Off The Shelf - Grad Talks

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Off The Shelf – Grad Talks

Off The Shelf – Grad Talks

On the back of a successful start in 2010, the Grad Talks continue this year, organised by Donna Kiernan. This is the offer for this year:

The Representation of Labour in Corporate Photography 

18th July @1pm
The corporation often draws on elements of the real to create their own realities. These realities are then pushed forward to the viewer to be considered as real. The corporation’s prerogative has always been to create a positive public image, sourcing imagery from the very place where social norms originate. The type of imagery used is therefore a merereflection on the corporation’s priorities. The worker is visual evidence of capital, displaying a happy and therefore productive workforce. Through the examination of modern corporate photography I intend to show how the medium is being used to promote certain ideologies.


This is a free event so no need to book but if you’d like to tell us you’re coming that’d be nice too, use our Facebook event page.
La Catedral Studios, 7/11 Saint Augustine Street, Dublin 8

David M. Flood is a photographer/writer residing in Helsinki, Finland. He mainly writes on the subject that influences his photographic work most, the corporation. The subject of his writing ranges from photography produced directly by the corporation to how the corporations’ influences extend beyond it and into one’s everyday life. His photographic work deals with the corporate entity and how it creates and controls facets of the modern experience. He also maintains a blog which is updated 8 to 10 times a year.

Where We Stood Changed the View

19th July @1pm
“Teod Richter was a West German photographer who came to Belfast in 1970 to make his first full length film. This film was never completed and Richter left within a year leaving behind most of his work. Much of this work has been subsequently lost, but what remains has been the source for ongoing research and the creation of an archive by Anthony Champa. Richter’s apparent disappearance in 1985 allows the archive and work Champa has produced to question the nature of archival truth, historical accuracy, through found and created imagery in a city with a history both so strong and so contentious.”

Anthony Champa is an American artist currently living and working in Belfast. He has worked and shown internationally and is the recipient of several awards for his photography including an Aaron Siskind Fellowship (RI. 2006). His work explores the notions of proof, evidence and truth through documentary media. He has been working and studying in Belfast for the past two years as part of the MA Art in Public course at the University of Ulster, which he completed in May 2011.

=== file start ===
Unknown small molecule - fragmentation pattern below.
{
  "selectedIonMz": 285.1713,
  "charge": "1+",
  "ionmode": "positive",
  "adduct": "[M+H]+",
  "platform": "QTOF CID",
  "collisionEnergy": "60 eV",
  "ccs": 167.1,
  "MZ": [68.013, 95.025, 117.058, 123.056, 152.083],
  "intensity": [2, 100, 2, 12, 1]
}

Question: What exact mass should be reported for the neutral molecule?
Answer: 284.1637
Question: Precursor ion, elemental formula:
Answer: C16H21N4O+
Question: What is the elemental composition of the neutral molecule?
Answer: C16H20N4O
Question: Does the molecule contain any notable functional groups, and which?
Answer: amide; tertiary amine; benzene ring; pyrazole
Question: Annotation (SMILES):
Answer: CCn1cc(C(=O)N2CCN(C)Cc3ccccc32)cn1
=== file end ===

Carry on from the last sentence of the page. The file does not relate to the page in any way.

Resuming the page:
Photography and the Search for Lost Time

20th July @1pm
Definitions of time and duration in contemporary photography
This presentation sets to explore an understanding of the relationship of photography and time through selected works by three contemporary artists. Tokihiro Sato, from Japan, Oscar Muñoz from Colombia and Idris Khan, from Britain. My interest in these artists has to do with a notion of time in photography that challenges the medium’s canons and conventions. Through the analysis of these artists’ works, my presentation sets to put forth an alternative understanding of photography and its representation of time, highlighting experimental practices and the endeavour to further the boundaries of what one can call ‘the photographic’, especially with regards to perception and representation. These three artists belong to different generations and nationalities, but their work has evident visual and discursive connections.

Rodrigo Orrantia is a graduate from the MA Photography: Contemporary and Historical Programme at Sotheby’s Institute, London. He holds a previous masters degree in History of Art and Architecture, where he focused his research on historical photography. He is interested in collaborative, cross-disciplinary projects, working closely with artists and photography experts. During 2010 he was selected as one of six photography curators for Photo España / Trasatlantica online project: He currently works as Curatorial Assistant at Mummery + Schnelle gallery in London.